This plea is an indication of increased violence inside the protests, which initially were peaceful and unarmed. Behind Tahrir Square, where a neglected garden is filled with tents manned by different civilian organisations, a group of men armed with police batons and iron bars gathered in front of an illuminated statue, talking earnestly.
Most wore the blue medical masks that have become a symbol of the protests but also serve to conceal identities. “No photos, no photos,” shouted one, striding over, pushing his baton behind his back.
“This is just for self-protection. We’re protecting ourselves and the protestors,” explained another protester Ahmed. “There are some rogue people with light weapons who have infiltrated the protests so we have to protect ourselves.”
Although entry points to the protests through gaps in large concrete bollards are lightly policed by unarmed soldiers who carry out cursory bag checks, there is little presence of official security forces inside the occupied area, although MEE saw one soldier who appeared to be working undercover.
Protester Amir al-Asadi, 28, admitted that molotov cocktails were now being routinely deployed by demonstrators at what they call the "frontline", over a kilometre beyond Tahrir Square. “The situation at the frontline is very poor and the protestors have been infiltrated by members of the political parties. When the police fire smoke bombs, these fake protesters hit the real protesters as they try to flee.”
He described nightly deadlocks at Jilani Square where protestors and police waited for market stalls to be cleared away at dusk, before launching into street battles where neither side gained ground.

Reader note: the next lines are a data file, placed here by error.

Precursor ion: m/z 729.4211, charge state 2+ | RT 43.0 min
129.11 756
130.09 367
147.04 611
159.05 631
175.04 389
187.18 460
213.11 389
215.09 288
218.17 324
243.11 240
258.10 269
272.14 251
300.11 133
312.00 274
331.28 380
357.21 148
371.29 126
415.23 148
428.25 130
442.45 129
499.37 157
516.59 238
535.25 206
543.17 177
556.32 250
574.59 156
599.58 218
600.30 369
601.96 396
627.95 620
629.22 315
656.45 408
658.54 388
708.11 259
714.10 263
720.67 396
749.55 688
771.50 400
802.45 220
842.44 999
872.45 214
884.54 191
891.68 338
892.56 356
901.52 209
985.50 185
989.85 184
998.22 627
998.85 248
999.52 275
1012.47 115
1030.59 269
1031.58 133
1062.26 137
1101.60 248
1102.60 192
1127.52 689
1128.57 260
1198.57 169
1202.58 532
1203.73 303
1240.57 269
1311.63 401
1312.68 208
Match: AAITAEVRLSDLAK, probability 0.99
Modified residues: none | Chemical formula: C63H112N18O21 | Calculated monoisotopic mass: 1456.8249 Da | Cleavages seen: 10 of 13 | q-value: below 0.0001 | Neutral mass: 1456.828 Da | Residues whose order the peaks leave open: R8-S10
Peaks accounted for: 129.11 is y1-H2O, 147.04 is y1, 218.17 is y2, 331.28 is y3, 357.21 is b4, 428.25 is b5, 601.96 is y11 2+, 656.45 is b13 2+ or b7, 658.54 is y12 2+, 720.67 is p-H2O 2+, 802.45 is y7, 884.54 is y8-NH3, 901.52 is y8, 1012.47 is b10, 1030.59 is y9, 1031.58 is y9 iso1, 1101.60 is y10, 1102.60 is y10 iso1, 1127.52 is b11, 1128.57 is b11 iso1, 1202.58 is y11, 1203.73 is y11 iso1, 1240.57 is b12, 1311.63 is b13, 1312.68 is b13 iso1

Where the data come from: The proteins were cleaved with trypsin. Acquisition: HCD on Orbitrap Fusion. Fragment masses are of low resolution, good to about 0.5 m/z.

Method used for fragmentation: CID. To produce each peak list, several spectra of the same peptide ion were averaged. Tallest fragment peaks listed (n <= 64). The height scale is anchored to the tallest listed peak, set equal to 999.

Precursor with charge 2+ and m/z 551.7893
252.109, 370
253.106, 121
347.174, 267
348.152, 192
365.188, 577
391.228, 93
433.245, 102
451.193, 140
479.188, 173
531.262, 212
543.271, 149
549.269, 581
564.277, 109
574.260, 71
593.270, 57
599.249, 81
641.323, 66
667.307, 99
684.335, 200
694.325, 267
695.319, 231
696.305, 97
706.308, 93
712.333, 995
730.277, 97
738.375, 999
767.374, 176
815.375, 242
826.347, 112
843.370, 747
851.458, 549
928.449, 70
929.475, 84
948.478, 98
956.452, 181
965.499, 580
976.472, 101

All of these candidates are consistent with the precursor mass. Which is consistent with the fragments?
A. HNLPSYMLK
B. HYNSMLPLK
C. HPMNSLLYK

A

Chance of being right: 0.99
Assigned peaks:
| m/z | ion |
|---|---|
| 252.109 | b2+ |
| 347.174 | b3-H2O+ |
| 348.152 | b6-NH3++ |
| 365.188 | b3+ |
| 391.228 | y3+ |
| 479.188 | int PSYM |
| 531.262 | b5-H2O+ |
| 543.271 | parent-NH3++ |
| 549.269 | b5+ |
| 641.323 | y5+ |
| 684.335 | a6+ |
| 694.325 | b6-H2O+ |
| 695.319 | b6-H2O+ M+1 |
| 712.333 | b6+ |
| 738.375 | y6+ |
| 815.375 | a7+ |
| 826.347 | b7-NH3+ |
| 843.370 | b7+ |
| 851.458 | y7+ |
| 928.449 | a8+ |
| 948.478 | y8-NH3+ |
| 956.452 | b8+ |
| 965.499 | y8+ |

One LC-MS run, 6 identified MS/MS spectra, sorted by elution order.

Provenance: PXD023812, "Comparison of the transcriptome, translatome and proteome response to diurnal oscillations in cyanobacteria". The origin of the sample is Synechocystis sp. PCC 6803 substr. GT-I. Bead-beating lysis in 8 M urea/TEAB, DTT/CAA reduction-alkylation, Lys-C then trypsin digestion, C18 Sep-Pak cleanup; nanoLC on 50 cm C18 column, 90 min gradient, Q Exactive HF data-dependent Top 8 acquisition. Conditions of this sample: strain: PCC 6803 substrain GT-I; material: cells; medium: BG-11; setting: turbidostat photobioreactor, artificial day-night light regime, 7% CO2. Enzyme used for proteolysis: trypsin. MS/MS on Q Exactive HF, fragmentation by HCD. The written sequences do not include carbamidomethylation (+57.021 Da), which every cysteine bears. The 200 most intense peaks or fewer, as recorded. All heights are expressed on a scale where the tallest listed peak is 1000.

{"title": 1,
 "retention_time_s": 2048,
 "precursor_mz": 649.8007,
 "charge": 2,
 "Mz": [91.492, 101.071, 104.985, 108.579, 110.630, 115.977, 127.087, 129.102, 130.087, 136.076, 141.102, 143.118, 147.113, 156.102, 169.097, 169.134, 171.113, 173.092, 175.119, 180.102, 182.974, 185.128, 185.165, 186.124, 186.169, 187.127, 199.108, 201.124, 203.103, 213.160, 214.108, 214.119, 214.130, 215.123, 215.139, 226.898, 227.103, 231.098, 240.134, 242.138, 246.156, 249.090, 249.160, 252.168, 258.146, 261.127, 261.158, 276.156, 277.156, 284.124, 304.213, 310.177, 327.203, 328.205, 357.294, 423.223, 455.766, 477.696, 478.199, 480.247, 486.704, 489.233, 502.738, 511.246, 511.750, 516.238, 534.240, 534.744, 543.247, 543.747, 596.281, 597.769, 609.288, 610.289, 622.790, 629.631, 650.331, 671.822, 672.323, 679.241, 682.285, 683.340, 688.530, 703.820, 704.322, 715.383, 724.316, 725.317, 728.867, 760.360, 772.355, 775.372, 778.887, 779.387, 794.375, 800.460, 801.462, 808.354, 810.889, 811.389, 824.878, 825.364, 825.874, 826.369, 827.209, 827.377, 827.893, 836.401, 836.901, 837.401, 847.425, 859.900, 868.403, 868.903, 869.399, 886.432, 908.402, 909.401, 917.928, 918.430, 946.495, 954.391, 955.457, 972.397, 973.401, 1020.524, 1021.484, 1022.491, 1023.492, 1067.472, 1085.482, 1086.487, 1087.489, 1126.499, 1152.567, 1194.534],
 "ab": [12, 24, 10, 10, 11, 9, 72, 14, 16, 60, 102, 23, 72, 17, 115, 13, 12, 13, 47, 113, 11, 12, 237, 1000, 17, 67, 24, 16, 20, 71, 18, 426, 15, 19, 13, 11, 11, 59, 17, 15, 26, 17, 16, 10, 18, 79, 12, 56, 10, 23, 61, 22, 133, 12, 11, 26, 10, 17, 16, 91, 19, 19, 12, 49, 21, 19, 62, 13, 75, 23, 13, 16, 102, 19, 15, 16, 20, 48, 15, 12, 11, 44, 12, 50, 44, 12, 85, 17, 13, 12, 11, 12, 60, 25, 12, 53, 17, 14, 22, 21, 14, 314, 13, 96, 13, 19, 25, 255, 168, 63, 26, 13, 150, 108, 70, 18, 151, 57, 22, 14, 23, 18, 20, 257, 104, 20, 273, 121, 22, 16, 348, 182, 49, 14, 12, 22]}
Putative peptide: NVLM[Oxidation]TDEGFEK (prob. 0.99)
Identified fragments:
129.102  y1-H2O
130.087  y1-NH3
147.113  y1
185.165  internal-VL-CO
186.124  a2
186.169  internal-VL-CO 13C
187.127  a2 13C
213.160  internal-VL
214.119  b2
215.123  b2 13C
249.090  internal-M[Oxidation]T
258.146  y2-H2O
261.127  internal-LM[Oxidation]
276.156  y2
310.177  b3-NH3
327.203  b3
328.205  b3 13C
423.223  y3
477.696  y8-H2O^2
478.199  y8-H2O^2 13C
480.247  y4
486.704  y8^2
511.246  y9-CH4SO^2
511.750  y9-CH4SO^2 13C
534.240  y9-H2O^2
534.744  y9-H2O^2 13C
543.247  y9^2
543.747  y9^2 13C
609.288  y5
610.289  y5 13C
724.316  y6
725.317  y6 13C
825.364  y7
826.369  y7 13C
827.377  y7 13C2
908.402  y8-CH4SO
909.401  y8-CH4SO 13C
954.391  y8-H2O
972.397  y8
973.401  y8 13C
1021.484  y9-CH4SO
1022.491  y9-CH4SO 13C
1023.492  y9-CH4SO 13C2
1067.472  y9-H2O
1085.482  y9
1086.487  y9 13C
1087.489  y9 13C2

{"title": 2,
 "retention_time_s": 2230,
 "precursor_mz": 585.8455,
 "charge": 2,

“The protestors try to move forward and the police respond by opening fire with live rounds, smoke bombs and canisters containing tear gas, chilli flakes and nerve agents,” Asadi said. “What should we do? We only have the Iraqi flag, so we throw a few molotov cocktails, just as a warning, because if we lose any more ground, we will lose our strength.”
Resignation too late for restive south
Mahdi’s intention to resign has had little impact in Iraq’s south, despite his decision coming after government forces opened fire on protesters in Nasiriyah on Thursday during failed attempts to reopen central bridges closed for weeks.
“The situation is terrible. There has been fighting since morning until now,” Nasiriyah resident Amir told MEE by phone on Friday night. Security forces had killed 55 people and wounded over 250, ten critically, he said. Although this brutal crackdown had compelled Mahdi to resign, he said, it had not yet changed the situation on the street.
“It’s total chaos and there’s no government control here at all. The protestors have invaded the police directorate and there are no police on the streets now, only tribes with guns.”
Several Baghdad protesters voiced fears that the capital could degenerate to similar levels. Asadi, just back from delivering supplies to the "frontline", claimed increasingly strong reactions by security forces over the last four days.
“If we continue to have more martyrs and if there’s no further progress, things could reach a tribal level, where the clans will gather together and fight, as is happening now in Nasiriyah,” he said.
“We are afraid of this because the clans are strong, they have a lot weapons and it would become a serious war.”